Workplace Flexibility Toolkit: For Workers with Disabilities, and Beyond
October is National Disability Employment Awareness Month (NDEAM), and this year’s theme, “A Strong Workforce is an Inclusive Workforce: What Can YOU Do?” celebrates the many and varied talents of America’s workers with disabilities. In celebration of NDEAM, Assistant Secretary of Labor for Disability Employment Policy Kathleen Martinez recently wrote a blog about the value of work and its intrinsic link to individual identity. In her post, she encourages employers to foster workplaces that accommodate people of all ability levels and people with disabilities to respond with a strong work ethic.
In his NDEAM Proclamation, President Barack Obama put his support behind the government’s push to keep people with disabilities working. He said that all Americans have the right to a “level playing field” when it comes to making a living and building a life for themselves and their families.
With those goals in mind, and to help government agencies, private companies and individuals looking for ways to improve the workplace for employees of all abilities, the Department of Labor (DOL) recently unveiled a new virtual toolkit on workplace flexibility. The toolkit was created through a partnership between the department’s Office of Disability Employment Policy (ODEP) and DOL’s Women’s Bureau, and includes more than 170 resources to help employers come up with the best working plan for employees that need flexibility regarding time, location or manner of work.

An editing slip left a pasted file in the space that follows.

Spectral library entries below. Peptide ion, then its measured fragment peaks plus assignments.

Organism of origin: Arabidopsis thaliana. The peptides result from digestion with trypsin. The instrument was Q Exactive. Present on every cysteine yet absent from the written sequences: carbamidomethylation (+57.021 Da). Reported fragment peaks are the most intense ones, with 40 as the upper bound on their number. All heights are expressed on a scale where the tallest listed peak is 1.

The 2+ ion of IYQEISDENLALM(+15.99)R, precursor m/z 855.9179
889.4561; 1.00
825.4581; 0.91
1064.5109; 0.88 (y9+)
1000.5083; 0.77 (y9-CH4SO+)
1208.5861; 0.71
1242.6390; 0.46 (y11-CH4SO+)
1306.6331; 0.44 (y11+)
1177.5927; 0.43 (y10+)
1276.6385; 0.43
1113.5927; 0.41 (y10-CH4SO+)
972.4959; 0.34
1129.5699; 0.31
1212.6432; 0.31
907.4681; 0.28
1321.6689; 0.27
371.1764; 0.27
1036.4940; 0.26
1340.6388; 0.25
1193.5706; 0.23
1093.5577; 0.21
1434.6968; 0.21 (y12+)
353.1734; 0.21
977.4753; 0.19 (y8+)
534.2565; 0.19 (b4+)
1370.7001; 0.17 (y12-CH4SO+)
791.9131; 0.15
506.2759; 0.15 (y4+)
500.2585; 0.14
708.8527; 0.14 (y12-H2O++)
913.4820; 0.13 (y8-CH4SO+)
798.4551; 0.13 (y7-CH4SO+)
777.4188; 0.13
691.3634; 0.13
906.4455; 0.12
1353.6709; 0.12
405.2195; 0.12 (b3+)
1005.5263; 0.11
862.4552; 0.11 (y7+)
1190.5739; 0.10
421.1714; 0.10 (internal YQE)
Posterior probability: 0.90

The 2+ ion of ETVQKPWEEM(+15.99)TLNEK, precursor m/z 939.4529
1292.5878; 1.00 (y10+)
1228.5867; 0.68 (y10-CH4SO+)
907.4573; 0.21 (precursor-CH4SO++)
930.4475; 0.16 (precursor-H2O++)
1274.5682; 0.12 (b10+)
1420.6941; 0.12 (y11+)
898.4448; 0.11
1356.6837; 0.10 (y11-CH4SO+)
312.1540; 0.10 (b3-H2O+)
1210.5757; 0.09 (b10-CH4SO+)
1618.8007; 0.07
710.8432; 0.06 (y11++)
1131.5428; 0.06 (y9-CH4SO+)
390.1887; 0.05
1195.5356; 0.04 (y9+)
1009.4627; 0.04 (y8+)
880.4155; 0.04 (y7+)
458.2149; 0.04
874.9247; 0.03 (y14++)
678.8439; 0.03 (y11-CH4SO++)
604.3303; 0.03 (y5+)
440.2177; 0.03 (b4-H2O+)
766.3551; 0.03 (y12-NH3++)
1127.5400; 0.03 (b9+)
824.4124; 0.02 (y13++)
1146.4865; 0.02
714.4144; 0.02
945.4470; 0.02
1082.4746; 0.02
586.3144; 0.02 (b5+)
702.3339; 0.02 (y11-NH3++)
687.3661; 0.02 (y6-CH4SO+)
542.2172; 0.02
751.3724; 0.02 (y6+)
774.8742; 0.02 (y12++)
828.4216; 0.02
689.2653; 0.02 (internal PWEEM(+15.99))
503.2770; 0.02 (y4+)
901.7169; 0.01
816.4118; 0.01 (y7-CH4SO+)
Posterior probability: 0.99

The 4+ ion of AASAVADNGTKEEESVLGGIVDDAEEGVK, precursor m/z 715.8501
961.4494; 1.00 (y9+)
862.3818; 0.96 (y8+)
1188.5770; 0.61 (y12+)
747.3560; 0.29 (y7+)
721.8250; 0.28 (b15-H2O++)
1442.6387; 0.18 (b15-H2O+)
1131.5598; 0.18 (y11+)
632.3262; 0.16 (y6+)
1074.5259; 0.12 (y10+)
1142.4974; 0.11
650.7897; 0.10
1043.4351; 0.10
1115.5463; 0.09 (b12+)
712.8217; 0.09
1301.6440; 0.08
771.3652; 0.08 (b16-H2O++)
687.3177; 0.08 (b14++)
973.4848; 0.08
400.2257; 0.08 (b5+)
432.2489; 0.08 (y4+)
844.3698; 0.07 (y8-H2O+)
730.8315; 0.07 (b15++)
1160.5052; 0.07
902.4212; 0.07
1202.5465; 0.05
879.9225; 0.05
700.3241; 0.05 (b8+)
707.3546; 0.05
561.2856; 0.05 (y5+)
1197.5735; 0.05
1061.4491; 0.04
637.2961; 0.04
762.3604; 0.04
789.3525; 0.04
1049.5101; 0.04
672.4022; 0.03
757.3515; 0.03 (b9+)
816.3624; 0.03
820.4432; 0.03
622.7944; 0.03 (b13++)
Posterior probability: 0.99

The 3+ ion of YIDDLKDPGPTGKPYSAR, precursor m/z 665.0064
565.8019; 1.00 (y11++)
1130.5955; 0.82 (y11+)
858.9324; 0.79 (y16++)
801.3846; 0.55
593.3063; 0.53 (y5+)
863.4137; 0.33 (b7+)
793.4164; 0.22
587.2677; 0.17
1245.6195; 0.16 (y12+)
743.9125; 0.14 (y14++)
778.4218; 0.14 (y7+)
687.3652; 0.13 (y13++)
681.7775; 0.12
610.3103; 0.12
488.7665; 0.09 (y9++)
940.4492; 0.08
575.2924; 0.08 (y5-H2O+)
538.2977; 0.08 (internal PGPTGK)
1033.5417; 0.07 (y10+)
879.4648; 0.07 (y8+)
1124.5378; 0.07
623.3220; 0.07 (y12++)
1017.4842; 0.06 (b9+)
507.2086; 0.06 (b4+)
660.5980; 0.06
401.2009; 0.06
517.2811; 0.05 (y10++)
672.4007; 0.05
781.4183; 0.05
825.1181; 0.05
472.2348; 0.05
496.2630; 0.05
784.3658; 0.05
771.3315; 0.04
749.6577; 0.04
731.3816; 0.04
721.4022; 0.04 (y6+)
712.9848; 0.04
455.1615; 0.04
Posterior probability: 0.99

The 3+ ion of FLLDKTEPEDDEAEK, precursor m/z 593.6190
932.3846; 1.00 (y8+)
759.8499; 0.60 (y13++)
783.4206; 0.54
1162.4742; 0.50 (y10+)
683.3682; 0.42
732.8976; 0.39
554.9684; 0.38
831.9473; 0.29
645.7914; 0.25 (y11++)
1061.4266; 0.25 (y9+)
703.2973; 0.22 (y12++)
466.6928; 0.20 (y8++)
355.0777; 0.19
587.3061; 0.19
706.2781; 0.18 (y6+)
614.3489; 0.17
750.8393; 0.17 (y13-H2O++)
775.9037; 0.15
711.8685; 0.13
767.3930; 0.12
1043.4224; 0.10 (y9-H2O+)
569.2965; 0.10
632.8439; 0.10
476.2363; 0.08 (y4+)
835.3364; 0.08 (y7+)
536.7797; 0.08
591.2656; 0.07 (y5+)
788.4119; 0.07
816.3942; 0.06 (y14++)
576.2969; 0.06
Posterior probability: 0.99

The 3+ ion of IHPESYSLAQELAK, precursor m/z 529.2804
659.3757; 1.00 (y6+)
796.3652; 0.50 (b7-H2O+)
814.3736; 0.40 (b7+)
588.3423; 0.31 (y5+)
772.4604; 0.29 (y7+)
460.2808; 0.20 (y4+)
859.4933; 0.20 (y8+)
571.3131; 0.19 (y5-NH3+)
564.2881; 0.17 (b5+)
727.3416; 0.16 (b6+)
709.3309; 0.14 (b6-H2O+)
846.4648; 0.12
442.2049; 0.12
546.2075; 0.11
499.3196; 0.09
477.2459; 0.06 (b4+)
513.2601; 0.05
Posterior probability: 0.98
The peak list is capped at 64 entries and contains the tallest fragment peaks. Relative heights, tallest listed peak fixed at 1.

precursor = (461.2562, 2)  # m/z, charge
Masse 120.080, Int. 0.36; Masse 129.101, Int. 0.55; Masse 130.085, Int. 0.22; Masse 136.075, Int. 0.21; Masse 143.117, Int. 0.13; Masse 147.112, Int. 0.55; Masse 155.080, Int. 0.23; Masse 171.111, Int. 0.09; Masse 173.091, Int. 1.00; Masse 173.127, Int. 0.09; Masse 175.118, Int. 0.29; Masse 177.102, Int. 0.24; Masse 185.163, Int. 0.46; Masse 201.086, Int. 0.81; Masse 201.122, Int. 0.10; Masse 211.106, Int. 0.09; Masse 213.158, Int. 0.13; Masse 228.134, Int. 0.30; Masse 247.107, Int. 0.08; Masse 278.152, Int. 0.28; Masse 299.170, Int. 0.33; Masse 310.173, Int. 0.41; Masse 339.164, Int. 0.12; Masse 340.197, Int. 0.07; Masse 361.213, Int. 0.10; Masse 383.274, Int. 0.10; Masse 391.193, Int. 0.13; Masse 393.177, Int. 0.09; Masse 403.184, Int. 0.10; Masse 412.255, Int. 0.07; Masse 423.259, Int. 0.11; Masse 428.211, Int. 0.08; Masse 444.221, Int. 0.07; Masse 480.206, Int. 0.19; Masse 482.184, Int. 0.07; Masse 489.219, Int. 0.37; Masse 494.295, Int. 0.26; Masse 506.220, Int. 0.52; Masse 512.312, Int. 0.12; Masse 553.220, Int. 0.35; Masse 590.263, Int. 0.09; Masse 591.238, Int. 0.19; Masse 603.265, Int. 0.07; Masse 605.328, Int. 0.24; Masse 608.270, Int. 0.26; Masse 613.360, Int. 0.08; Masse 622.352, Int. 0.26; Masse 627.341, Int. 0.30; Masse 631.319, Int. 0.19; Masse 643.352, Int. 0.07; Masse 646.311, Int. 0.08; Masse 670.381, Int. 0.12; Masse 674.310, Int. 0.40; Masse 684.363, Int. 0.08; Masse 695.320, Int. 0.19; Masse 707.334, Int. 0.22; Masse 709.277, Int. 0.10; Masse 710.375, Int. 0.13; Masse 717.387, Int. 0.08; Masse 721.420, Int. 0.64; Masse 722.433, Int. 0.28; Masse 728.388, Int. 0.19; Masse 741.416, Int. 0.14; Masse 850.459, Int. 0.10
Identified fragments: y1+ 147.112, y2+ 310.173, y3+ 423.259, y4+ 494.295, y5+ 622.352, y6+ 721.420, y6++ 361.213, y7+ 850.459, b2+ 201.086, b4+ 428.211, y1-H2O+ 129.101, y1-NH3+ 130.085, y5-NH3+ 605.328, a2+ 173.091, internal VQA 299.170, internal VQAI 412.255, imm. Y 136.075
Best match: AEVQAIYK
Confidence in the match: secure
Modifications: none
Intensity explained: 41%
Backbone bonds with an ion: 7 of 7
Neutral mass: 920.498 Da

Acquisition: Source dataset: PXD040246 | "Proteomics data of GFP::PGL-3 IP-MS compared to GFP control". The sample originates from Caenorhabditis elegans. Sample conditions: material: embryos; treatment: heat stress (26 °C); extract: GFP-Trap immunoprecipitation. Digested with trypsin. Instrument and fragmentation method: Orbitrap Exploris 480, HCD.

The toolkit includes:
- Fact sheets;
- Tips for employers and workers;
- Relevant articles and case studies; and
- Links to helpful resources & websites.
The toolkit is also searchable, providing visitors with the specific information that they need in an easy to use manner. Information is categorized by audience (e.g. employee, employer, policymaker), types of workplace flexibility (e.g. time, task, place) and frequently asked questions. The toolkit includes a variety of ways to improve workplace flexibility that are easy to understand and realistic to implement, and will be continuously updated as new information becomes available.
It makes sense that the federal government would take the lead on this initiative, since today it employs more people with disabilities than at any time in the past two decades. Those that back the initiative, like Secretary Martinez, believe that it has the potential to provide mutual benefits to employers and workers, citing benefits to employers like increased retention and productivity, and an overall stronger economic climate.
The idea of workplace flexibility applies not only to workers with disabilities, but also to anyone with life situations that make traditional work pursuits more challenging, such as parents of young children, older workers, single parents and family caregivers. Anyone that feels they cannot work up to his or her full potential because of a personal situation is encouraged to visit the site and make use of the information.